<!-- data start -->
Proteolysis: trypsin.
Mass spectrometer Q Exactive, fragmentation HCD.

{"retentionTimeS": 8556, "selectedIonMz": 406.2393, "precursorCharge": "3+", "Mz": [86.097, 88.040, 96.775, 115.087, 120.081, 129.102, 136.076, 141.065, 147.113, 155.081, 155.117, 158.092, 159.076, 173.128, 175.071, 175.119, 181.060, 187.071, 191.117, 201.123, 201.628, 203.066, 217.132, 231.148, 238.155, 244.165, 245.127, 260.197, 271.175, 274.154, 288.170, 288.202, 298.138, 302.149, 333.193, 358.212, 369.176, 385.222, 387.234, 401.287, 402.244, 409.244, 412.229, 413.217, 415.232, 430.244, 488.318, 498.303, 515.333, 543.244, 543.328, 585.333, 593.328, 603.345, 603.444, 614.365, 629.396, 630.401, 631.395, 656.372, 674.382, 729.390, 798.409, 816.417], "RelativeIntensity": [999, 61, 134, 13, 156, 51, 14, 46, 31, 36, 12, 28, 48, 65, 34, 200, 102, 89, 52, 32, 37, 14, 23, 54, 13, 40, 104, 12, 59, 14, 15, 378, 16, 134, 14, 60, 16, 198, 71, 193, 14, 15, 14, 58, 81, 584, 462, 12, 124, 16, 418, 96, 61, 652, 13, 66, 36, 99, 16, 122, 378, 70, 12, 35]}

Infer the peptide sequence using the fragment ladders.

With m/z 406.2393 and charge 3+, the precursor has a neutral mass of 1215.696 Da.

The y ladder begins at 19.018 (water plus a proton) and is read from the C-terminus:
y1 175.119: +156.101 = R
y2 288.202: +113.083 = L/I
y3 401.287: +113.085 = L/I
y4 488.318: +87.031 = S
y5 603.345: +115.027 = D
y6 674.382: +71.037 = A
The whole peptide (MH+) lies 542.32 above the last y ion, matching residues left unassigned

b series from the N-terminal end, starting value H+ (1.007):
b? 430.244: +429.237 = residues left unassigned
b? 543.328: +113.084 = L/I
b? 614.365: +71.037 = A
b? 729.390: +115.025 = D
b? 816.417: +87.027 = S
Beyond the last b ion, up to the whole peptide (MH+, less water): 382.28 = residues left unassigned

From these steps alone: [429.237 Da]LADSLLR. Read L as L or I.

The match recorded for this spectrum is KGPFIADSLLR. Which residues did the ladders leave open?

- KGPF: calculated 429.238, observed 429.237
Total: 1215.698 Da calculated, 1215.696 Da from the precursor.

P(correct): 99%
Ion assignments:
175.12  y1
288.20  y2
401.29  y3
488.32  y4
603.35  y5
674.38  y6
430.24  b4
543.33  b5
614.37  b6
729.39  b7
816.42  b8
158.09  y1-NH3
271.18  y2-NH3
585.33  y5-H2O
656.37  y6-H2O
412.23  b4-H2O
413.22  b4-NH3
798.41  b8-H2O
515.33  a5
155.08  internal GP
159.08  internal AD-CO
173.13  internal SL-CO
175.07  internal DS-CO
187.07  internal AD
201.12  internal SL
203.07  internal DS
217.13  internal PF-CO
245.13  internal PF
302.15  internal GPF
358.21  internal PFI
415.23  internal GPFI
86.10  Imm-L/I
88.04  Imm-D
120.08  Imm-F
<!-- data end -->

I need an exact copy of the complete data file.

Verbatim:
Proteolysis: trypsin.
Mass spectrometer Q Exactive, fragmentation HCD.

{"retentionTimeS": 8556, "selectedIonMz": 406.2393, "precursorCharge": "3+", "Mz": [86.097, 88.040, 96.775, 115.087, 120.081, 129.102, 136.076, 141.065, 147.113, 155.081, 155.117, 158.092, 159.076, 173.128, 175.071, 175.119, 181.060, 187.071, 191.117, 201.123, 201.628, 203.066, 217.132, 231.148, 238.155, 244.165, 245.127, 260.197, 271.175, 274.154, 288.170, 288.202, 298.138, 302.149, 333.193, 358.212, 369.176, 385.222, 387.234, 401.287, 402.244, 409.244, 412.229, 413.217, 415.232, 430.244, 488.318, 498.303, 515.333, 543.244, 543.328, 585.333, 593.328, 603.345, 603.444, 614.365, 629.396, 630.401, 631.395, 656.372, 674.382, 729.390, 798.409, 816.417], "RelativeIntensity": [999, 61, 134, 13, 156, 51, 14, 46, 31, 36, 12, 28, 48, 65, 34, 200, 102, 89, 52, 32, 37, 14, 23, 54, 13, 40, 104, 12, 59, 14, 15, 378, 16, 134, 14, 60, 16, 198, 71, 193, 14, 15, 14, 58, 81, 584, 462, 12, 124, 16, 418, 96, 61, 652, 13, 66, 36, 99, 16, 122, 378, 70, 12, 35]}

Infer the peptide sequence using the fragment ladders.

With m/z 406.2393 and charge 3+, the precursor has a neutral mass of 1215.696 Da.

The y ladder begins at 19.018 (water plus a proton) and is read from the C-terminus:
y1 175.119: +156.101 = R
y2 288.202: +113.083 = L/I
y3 401.287: +113.085 = L/I
y4 488.318: +87.031 = S
y5 603.345: +115.027 = D
y6 674.382: +71.037 = A
The whole peptide (MH+) lies 542.32 above the last y ion, matching residues left unassigned

b series from the N-terminal end, starting value H+ (1.007):
b? 430.244: +429.237 = residues left unassigned
b? 543.328: +113.084 = L/I
b? 614.365: +71.037 = A
b? 729.390: +115.025 = D
b? 816.417: +87.027 = S
Beyond the last b ion, up to the whole peptide (MH+, less water): 382.28 = residues left unassigned

From these steps alone: [429.237 Da]LADSLLR. Read L as L or I.

The match recorded for this spectrum is KGPFIADSLLR. Which residues did the ladders leave open?

- KGPF: calculated 429.238, observed 429.237
Total: 1215.698 Da calculated, 1215.696 Da from the precursor.

P(correct): 99%
Ion assignments:
175.12  y1
288.20  y2
401.29  y3
488.32  y4
603.35  y5
674.38  y6
430.24  b4
543.33  b5
614.37  b6
729.39  b7
816.42  b8
158.09  y1-NH3
271.18  y2-NH3
585.33  y5-H2O
656.37  y6-H2O
412.23  b4-H2O
413.22  b4-NH3
798.41  b8-H2O
515.33  a5
155.08  internal GP
159.08  internal AD-CO
173.13  internal SL-CO
175.07  internal DS-CO
187.07  internal AD
201.12  internal SL
203.07  internal DS
217.13  internal PF-CO
245.13  internal PF
302.15  internal GPF
358.21  internal PFI
415.23  internal GPFI
86.10  Imm-L/I
88.04  Imm-D
120.08  Imm-F